A quiet little murder drags a JAG lawyer into a dirty war.
In a shabby Washington, D.C., apartment, newly promoted Lieutenant Colonel Sean Drummond (The President’s Assassin, 2005, etc.) stares down at the naked, dead body of one Clifton Daniels. He has questions. Not so much about the gun-shot corpse (those will come later), but about why he, Drummond, should be bearing witness. Instructed to serve temporarily with the CIA, he’s been dispatched to the apartment by Phyllis Carney, his enigmatic boss, with typically cryptic instructions—amounting, in effect, to no instructions at all. The presence of the attractive Major Bian Tran, military police, provides a degree of balm, but Drummond can’t shake the feeling that his strings are being pulled and that whoever’s pulling them doesn’t have his best interests at heart. Well, he’s right about that. It turns out that the defunct Mr. Daniels had a dark side, and that powerful people at home and abroad might not exactly regret his silencing. It’s all very mysterious and unsettling, and when Drummond, suddenly partnered with Bian, finds himself on a plane headed for Iraq, it’s with a continued sense of being manipulated. The actual mission, though, at least on the face of it, seems straightforward: Kidnap a certain al-Qaeda moneyman, and wring from him—the hard way, if necessary—the vital information in his possession. Straightforward, yes, but daunting, even for the redoubtable Drummond, a man who spent five years in Special Ops before becoming a lawyer. Bullets whiz by, bodies fall, and then, at mission’s end, more questions—about his sphinx-like boss, about the mercurial Bian and, most difficult of all for Drummond, those really sticky ones concerning moral relativity.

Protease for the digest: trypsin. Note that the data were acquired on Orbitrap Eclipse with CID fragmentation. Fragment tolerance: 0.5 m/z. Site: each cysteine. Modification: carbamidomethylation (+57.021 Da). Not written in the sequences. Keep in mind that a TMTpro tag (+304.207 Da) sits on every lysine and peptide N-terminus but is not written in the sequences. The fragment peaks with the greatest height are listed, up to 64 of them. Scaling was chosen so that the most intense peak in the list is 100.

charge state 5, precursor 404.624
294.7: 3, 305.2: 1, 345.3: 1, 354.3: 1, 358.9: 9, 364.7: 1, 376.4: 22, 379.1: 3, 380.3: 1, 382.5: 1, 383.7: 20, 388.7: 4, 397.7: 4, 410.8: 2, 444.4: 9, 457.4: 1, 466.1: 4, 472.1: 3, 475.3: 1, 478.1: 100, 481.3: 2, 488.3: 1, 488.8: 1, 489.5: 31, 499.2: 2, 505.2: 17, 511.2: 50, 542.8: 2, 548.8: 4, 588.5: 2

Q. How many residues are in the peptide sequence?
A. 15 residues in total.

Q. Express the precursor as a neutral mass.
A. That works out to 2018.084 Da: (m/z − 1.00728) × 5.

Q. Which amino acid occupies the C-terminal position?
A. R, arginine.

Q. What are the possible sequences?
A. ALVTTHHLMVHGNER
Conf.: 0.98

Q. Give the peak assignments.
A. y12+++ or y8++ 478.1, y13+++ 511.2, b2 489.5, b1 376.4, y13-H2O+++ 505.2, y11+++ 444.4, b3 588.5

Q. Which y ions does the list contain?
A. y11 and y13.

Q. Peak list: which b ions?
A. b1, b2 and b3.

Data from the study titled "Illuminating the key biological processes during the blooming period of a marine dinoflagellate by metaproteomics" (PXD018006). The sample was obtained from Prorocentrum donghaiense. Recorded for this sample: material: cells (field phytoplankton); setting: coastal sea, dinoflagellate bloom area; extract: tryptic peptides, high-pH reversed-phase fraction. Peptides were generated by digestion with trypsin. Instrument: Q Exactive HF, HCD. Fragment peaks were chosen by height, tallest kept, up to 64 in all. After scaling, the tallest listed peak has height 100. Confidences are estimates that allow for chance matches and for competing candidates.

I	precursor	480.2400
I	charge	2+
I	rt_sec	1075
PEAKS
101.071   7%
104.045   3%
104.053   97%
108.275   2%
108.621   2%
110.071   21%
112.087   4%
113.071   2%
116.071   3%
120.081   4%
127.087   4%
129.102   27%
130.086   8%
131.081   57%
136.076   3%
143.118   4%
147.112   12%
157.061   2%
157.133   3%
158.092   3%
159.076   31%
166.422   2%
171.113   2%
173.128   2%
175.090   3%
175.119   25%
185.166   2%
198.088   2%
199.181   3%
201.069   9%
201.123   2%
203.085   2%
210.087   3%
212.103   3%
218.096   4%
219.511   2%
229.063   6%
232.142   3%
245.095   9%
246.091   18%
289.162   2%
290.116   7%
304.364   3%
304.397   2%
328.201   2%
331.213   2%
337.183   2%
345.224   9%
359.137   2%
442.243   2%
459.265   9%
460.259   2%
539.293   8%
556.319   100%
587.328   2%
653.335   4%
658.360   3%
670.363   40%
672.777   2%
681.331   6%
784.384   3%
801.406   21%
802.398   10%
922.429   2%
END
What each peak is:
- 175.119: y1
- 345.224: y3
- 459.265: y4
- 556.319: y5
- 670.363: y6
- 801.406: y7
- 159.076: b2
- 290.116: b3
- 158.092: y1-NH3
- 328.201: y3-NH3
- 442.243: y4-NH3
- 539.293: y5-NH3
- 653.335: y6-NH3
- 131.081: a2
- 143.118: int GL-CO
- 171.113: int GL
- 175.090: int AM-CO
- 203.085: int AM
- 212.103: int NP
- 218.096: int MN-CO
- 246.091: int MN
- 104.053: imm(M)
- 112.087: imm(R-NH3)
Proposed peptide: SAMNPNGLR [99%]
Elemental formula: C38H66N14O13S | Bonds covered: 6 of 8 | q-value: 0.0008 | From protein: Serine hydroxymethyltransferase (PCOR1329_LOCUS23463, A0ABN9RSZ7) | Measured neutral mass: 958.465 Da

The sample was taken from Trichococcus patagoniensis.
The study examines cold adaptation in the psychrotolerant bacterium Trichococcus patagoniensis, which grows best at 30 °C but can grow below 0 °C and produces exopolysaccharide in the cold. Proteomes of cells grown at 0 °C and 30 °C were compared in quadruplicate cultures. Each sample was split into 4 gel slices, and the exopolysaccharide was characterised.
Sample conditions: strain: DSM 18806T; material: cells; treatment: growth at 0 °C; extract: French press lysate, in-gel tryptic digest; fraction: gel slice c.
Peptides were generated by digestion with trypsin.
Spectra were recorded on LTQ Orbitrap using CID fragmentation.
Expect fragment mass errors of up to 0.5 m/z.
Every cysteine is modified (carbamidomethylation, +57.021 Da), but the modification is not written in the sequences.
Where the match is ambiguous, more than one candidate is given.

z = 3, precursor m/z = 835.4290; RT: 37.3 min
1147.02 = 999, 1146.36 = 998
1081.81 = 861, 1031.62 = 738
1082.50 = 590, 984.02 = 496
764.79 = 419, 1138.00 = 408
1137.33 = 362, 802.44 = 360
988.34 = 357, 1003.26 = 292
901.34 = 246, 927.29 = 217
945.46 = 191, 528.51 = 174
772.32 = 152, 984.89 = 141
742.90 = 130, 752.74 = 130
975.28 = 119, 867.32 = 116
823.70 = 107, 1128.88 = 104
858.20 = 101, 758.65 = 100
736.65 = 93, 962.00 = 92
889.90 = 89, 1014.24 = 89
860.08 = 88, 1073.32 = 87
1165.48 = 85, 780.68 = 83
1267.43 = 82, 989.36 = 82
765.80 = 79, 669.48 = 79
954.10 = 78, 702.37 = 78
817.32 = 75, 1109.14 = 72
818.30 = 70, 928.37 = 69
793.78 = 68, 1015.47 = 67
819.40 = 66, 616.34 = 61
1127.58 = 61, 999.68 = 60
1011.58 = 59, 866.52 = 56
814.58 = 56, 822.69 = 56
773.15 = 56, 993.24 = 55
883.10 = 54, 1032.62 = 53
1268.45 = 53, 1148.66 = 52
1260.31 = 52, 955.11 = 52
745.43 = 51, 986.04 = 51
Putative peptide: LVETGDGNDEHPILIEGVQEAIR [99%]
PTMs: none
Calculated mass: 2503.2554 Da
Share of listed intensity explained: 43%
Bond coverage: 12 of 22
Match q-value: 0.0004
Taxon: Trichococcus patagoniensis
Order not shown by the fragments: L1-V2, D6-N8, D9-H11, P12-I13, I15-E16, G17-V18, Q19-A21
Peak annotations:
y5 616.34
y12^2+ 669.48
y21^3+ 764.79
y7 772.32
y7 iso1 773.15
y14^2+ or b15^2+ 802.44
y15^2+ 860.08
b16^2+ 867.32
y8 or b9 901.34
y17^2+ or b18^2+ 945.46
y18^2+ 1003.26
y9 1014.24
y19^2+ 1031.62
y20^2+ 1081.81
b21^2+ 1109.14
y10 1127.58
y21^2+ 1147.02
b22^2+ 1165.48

Unnecessary chattiness adds about a hundred pages that this pretty good novel didn’t need.